Nearly one in five of denied complaints was reverse domain name hijacking.
The number of cybersquatting cases filed under the Uniform Domain Name Dispute Resolution Policy (UDRP) in 2023 hit a record. So did the number of cases filed in bad faith, commonly known as reverse domain name hijacking.
Attorney John Berryhill collated the numbers for last year at World Intellectual Property Organization (WIPO) and Forum, the two largest UDRP providers, and found that 49 disputes resulted in a reverse domain name hijacking finding. (Others certainly should have been found that way but weren’t.)
The percentage of cases found in favor of domain registrants has been shrinking. At the same time, reverse domain name hijacking findings have been increasing. This led to nearly one out of every five denials being reverse domain name hijacking.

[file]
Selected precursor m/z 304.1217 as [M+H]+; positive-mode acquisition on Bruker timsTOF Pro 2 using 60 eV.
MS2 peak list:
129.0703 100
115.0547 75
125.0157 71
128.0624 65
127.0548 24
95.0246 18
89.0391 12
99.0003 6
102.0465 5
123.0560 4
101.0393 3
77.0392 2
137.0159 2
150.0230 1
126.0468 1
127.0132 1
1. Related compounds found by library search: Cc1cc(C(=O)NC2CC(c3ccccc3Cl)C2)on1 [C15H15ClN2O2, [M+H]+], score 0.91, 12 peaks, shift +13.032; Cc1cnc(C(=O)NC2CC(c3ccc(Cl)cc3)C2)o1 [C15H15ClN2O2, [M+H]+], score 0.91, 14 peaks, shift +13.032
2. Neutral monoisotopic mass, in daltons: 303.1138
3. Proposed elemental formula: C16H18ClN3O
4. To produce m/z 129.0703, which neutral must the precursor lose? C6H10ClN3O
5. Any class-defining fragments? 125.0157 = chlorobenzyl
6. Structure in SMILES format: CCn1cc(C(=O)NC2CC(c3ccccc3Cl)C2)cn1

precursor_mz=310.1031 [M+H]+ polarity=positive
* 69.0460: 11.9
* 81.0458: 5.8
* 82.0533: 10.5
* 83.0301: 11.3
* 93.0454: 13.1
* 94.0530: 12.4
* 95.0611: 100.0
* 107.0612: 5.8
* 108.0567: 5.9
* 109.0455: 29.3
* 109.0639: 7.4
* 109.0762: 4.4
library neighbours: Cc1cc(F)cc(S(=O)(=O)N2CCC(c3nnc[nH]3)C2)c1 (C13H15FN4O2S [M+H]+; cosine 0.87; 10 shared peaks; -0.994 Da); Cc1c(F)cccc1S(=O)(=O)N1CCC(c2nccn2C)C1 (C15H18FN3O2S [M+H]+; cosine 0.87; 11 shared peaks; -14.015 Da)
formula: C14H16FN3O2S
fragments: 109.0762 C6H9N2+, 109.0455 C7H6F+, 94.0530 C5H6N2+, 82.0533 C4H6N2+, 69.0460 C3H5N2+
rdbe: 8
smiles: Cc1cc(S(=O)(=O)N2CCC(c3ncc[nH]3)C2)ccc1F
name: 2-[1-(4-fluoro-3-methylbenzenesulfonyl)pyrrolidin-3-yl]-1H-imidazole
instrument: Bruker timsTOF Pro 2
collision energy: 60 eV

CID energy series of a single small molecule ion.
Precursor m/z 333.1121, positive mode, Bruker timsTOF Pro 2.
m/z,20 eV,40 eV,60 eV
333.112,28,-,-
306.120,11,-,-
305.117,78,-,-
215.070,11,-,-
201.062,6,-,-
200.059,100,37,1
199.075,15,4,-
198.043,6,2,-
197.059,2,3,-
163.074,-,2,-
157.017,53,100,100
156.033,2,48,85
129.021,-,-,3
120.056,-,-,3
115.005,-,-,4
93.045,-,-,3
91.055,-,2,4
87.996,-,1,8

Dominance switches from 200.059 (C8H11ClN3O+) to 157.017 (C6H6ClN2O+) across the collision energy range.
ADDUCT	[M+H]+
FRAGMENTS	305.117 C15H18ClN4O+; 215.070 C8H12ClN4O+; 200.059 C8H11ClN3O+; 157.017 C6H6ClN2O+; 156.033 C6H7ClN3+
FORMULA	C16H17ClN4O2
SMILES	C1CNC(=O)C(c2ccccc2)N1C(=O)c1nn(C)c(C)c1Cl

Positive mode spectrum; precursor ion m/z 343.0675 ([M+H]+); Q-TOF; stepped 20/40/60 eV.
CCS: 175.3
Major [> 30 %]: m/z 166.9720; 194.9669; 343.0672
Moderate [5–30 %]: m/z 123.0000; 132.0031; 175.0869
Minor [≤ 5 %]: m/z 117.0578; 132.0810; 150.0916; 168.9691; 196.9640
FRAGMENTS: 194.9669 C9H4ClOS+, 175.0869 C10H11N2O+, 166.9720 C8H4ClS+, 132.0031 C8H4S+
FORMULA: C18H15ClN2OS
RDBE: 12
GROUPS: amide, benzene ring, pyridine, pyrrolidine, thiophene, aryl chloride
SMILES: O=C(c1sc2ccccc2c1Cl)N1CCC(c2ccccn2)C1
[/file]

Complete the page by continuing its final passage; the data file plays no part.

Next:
There are a couple of takeaways.
First, the denial rate for cases is decreasing, which is a good thing in context. In a perfect world, 100% of cases would be won because cases are only filed in clear-cut cybersquatting cases, which is what UDRP was designed to resolve.
Second, in those cases that are denied, there are more egregious cases being filed. I think some of the increase in reverse domain name hijacking can also be chalked up to better panelist education about the unnecessary cost that frivolous UDRP filings create for domain name owners.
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